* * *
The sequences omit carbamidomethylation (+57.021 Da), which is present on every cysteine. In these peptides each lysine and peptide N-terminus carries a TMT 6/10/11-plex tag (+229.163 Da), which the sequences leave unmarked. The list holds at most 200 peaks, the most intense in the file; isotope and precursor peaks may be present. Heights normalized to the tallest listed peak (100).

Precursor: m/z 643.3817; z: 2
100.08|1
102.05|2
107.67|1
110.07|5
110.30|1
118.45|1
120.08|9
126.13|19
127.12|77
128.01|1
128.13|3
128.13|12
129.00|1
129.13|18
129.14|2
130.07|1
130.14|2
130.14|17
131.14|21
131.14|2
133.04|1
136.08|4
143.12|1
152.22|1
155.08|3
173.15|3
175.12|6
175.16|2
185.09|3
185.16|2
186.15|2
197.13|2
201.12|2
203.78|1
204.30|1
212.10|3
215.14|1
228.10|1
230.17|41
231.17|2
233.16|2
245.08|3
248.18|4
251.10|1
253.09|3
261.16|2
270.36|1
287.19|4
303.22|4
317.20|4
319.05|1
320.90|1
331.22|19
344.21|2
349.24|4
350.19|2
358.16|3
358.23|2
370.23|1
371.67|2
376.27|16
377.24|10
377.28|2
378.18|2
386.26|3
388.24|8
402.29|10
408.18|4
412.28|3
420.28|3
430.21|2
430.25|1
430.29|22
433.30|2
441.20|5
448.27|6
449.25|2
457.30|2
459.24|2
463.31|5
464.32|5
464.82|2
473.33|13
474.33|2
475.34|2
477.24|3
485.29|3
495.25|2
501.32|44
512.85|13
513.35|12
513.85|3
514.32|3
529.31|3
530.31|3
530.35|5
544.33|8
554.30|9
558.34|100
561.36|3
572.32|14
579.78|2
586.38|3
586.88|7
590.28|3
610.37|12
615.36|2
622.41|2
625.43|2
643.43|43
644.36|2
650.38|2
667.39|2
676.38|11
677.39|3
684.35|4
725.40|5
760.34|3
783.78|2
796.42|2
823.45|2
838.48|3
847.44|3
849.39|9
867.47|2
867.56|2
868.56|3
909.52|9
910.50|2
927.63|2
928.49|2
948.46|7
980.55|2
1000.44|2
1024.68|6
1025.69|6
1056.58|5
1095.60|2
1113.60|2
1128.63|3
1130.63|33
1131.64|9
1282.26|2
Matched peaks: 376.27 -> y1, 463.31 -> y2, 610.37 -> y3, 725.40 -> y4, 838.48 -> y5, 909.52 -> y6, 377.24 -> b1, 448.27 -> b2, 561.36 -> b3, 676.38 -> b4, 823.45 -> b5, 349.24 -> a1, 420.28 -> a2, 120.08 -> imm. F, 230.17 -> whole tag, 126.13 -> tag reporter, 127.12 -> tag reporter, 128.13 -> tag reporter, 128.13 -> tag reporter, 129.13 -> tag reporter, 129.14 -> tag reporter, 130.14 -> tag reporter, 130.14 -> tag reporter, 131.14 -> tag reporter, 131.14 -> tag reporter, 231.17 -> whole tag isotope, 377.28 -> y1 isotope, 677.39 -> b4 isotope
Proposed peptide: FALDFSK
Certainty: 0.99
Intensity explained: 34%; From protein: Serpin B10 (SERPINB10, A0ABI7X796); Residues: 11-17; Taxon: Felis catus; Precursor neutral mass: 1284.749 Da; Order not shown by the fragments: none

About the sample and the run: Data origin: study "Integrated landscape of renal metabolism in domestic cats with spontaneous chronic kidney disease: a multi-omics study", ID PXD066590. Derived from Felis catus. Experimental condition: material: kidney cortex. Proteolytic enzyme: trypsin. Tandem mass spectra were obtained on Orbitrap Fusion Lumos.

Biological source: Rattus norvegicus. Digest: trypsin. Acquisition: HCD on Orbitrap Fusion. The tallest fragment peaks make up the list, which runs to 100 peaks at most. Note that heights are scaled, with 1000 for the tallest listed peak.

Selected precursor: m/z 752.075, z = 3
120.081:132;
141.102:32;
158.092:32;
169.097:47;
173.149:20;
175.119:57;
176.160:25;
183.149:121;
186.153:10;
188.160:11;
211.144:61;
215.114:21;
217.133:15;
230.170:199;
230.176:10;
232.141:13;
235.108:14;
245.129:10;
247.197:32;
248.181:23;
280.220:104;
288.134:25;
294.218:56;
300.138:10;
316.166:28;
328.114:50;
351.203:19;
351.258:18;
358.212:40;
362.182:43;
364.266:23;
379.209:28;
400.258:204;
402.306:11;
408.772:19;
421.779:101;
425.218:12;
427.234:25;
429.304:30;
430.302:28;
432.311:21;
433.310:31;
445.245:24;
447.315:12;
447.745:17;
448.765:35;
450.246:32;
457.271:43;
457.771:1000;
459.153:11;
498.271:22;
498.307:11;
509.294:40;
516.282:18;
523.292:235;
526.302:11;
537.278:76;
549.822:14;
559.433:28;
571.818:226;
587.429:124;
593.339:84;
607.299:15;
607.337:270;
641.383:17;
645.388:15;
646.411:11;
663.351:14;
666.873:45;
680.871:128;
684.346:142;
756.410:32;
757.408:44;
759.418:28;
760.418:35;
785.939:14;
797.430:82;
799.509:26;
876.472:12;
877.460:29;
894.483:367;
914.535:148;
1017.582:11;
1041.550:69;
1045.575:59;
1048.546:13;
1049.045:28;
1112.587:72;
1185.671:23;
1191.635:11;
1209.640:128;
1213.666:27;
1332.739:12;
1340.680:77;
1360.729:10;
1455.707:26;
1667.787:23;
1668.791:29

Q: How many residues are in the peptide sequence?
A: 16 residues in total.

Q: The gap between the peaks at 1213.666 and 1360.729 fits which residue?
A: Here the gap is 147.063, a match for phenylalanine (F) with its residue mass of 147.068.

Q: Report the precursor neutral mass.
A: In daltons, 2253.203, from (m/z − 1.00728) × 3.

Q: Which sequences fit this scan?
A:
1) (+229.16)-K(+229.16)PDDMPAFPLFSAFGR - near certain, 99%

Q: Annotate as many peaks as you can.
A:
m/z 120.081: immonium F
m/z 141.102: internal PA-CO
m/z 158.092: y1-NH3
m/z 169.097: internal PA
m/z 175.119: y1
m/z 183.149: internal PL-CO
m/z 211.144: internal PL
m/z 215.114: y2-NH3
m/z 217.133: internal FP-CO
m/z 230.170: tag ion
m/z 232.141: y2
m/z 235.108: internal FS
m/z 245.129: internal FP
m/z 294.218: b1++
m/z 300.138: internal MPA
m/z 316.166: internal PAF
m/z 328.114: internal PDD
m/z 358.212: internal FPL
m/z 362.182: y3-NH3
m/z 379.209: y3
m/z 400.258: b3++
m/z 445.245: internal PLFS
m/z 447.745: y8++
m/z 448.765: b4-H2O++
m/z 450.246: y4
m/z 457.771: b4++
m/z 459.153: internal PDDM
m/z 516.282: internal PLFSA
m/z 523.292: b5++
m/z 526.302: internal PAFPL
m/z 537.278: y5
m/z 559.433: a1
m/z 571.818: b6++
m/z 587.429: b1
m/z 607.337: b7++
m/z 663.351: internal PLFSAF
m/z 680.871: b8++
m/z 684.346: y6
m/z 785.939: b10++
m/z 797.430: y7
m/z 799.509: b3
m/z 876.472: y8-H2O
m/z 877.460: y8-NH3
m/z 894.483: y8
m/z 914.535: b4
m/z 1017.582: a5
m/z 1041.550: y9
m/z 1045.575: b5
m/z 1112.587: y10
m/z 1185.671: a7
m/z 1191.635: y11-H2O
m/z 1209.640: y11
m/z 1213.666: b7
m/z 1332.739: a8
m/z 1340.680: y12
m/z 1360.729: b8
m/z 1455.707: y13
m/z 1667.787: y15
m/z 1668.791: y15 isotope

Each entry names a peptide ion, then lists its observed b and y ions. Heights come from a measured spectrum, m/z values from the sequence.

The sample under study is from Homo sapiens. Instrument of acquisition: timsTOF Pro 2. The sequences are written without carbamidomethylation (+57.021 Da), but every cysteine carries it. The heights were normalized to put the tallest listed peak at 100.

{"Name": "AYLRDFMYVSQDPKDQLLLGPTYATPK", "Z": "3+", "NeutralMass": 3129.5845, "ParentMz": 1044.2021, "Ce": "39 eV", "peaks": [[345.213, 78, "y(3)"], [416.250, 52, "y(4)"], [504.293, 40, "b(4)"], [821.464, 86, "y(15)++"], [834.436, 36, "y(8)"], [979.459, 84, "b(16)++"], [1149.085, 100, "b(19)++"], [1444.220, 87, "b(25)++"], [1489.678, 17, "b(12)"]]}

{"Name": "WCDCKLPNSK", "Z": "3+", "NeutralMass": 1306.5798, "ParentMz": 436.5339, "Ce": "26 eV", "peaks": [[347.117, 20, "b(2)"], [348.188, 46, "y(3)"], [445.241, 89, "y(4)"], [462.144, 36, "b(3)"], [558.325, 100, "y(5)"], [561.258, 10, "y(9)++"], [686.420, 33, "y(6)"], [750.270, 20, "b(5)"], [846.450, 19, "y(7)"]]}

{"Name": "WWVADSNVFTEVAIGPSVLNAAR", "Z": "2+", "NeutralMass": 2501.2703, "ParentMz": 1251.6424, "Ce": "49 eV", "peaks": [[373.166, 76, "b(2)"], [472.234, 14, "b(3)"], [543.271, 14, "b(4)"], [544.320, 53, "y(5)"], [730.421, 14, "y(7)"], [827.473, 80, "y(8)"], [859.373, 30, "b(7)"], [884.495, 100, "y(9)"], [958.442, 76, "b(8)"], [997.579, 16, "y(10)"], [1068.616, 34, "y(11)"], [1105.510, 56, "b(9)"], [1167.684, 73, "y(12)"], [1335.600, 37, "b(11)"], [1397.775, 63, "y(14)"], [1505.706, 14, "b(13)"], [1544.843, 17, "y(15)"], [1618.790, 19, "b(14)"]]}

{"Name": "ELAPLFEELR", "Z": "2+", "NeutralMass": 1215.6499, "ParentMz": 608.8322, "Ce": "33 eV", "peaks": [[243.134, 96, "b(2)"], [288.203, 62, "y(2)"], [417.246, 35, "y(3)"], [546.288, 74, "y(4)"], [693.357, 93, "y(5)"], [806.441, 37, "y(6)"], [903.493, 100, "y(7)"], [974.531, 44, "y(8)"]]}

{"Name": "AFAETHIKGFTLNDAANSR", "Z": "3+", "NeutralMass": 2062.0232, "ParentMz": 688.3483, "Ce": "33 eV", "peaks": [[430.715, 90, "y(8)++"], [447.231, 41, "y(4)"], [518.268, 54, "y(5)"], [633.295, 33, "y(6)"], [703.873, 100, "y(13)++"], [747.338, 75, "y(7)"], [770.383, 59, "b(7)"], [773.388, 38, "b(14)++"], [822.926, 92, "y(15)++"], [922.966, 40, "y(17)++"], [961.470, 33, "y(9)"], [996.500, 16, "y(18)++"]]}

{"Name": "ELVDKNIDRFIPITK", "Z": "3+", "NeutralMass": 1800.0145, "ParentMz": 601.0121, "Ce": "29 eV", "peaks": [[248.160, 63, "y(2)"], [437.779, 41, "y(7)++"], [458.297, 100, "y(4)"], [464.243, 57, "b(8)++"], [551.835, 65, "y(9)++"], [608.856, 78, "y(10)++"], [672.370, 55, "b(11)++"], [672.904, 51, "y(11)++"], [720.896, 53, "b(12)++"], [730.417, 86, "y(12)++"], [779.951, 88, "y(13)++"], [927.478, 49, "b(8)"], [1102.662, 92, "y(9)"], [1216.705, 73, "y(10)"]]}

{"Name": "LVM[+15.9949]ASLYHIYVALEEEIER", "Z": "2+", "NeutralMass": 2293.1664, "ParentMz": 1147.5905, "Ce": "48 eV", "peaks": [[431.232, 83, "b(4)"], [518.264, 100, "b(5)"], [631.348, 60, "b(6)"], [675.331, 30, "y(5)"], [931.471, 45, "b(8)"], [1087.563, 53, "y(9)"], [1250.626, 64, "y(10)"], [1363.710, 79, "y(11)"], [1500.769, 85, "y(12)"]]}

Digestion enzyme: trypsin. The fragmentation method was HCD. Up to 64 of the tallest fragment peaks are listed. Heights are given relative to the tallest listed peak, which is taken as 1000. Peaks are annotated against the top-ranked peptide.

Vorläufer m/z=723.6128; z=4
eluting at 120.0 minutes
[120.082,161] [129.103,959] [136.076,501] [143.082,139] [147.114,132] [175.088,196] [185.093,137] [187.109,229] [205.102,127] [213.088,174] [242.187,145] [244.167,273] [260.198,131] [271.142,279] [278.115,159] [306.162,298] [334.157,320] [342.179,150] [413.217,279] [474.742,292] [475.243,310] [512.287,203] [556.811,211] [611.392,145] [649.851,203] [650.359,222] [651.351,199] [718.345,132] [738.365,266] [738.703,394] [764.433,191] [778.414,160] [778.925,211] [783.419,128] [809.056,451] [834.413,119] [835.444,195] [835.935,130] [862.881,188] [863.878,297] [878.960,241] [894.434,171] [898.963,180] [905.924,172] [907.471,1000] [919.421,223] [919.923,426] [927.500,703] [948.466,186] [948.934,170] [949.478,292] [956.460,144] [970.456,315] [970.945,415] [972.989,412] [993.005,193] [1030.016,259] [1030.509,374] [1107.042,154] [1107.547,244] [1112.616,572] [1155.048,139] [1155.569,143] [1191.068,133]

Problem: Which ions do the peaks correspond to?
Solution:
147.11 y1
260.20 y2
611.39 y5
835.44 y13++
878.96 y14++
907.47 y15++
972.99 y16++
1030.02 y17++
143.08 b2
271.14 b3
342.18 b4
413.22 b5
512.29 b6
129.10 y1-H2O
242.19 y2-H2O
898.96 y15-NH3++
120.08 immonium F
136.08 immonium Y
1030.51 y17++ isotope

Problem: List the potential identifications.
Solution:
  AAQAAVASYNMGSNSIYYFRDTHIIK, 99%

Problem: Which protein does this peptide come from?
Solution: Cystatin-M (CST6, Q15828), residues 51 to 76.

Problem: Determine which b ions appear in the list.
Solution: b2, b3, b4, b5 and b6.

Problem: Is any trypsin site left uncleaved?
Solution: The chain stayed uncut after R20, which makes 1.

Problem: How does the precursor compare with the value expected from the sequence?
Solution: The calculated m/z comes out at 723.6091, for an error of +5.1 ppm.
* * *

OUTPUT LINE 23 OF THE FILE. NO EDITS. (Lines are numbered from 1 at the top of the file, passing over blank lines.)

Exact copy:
133.04|1